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Winter hiking in The Badlands

The Bulletin - Go Magazine Section
January, 2005

GETTING OUT Outing shorts are trimmed versions of stories by Jim Witty published in The Bulletin within the last few years. They are chosen to be seasonally appropriate and appeal to a variety of interests. Witty's full length weekly outing stories are published in the Community Life section on Wednesdays.

Winter hiking
by Jim Witty

I can't tell you how wonderful it is to be able to get out and hike in January.

Yes, I can. It's good for the sole.

Hiking with boots, not skis, on dirt, not snow.

The Badlands is a trusty destination this time of year where, barring an unusual blizzard, you can walk out across the desert unencumbered by the vicissitudes of winter.

Oh, you may get a chilly wind, some cold rain or even a skiff of snow, but a'postholing you almost surely will not go.

This time of year the Badlands is good. This stern, austere country can get hot and dusty come July, but it's a pleasant place to poke around on a cool day in January or February.

Which is what I did.

There are a couple of convenient ways to enter this 34,000acre tract of twisty juniper, ubiquitous sagebrush, basalt, coyotes, raw wind, sand, mule deer, water-carved gullies and open views. You can drive east on Highway 20 to the 17-mile marker, turn left and park near the Bureau of Land Management Wilderness Study Area bulletin board about a half-mile up the road. Or you can do what I did this time, which was turn left at the 16-mile marker and park at the 16-mile marker trailhead.

The best thing to do is pick up a map at the bulletin board there. There's a well-trod trail from there to Badlands Rock, which is a nice out-and-back trek with the added bonus that you probably won't get lost. Sometimes though, I like to take off across the desert and explore a little. I didn't get lost this time, but I could have. Easily. The seemingly flat, relatively open desert can be deceiving.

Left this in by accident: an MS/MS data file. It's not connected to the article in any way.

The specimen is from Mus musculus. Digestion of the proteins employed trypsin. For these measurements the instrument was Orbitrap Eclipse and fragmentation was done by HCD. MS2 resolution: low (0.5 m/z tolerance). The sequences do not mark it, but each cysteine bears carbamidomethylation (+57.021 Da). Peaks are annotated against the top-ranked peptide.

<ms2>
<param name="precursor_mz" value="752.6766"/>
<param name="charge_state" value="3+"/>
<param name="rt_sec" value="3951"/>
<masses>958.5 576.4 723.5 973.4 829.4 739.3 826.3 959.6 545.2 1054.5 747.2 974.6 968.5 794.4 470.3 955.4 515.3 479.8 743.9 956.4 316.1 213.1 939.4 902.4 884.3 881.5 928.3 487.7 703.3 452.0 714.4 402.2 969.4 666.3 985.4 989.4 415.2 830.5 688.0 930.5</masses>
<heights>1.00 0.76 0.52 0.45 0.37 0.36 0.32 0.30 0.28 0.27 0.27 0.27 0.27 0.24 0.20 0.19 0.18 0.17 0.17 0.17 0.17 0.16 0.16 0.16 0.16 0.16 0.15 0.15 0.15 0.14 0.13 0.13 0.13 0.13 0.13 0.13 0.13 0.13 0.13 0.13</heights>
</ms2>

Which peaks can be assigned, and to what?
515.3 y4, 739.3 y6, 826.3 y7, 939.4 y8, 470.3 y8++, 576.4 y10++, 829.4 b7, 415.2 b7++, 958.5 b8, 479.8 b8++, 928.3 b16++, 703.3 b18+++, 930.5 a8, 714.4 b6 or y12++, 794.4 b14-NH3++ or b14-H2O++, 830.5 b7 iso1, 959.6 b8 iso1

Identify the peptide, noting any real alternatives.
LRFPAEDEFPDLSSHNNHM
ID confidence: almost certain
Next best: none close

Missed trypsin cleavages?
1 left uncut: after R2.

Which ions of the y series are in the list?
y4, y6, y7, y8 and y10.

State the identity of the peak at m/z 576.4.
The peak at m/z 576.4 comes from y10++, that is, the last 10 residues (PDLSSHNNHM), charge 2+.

Three years ago, I spent a thoroughly engrossing day out here with Bob Speik and a couple of other people participating in a navigation field exercise.

Engrossing, but humbling.

Speik took us out into that flattish expanse of seeming sameness, armed with map, compass and GPS, and got us thoroughly lost. After much consulting and inspecting and calibrating and consulting again, we were still lost. But. in the end, Speik gave us a few strategic pointers and Eureka! We found us.

The point (I think) is that those little gullies, gulches and draws make the desert a lot more interesting upon close inspection. The desert's beauty is found in its subtleties.

The Badlands is a Wilderness Study Area, which means it comes with more regulations than all that other BLM territory to the east, but is still open to limited motorized use. Central Oregon environmental advocates are pushing for legislation to make it a full-fledged wilderness. They argue that the elimination of motorized vehicles would also eliminate illegal dumping, vandalism, tree cutting, depositing stolen vehicles and livestock theft (there's a main dirt road that bisects the Badlands and another couple roads open seasonally).

Whatever ends up happening, the trails are off-limits to cars, trucks and motorcycles. It doesn't take long to get away from the highway noise (and if you go cross-country, lost).

This wilderness-in-training, less than 20 miles from Bend, is an excellent place to lose the winter white blues.

And find your hibernating hiker within.

From Bend, drive about 16 miles east on Highway 20. Turn left at the 16-mile marker into a dirt parking lot. The trailhead is here.

No permits are required.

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Read more . . .

  The Badlands Wilderness
OHVs to be held to designated trails by USDA Forest Service!

BLM posts Reward for information on Juniper rustlers
BLM weighing public input on management plan
Oregon's Badlands hit by old growth Juniper rustlers  Photos
Congressman Greg Walden to visit The Badlands
Badlands Wilderness endorsed by COTA
OpEd - Unregulated OHV use is being reviewed across the western states
OHV use curtailed by new USFS policy decisions 
Sierra Club's Juniper Group supports Badlands Wilderness 
OHV regulation discussed at BLM meeting in Bend, Oregon
OpEd - Badlands part of BLM's recreation management area
OpEd - We need the Badlands Wilderness 
OpEd - Off-roaders have no reason to fear Badlands Wilderness designation
Speak for the Badlands at Town Hall Meeting 
Hiking poles are becoming essential gear 
Vandals destroy ancient pictographs in the Badlands
Senator Wyden tests support of Badlands Wilderness
Badlands Wilderness endorsed by Bend City Commissioners
The Badlands: proposed for Wilderness status

The Badlands, a brief history  
The Badlands pictographs reported 75 year ago

Map of huge exclusive OHV areas adjoining the Badlands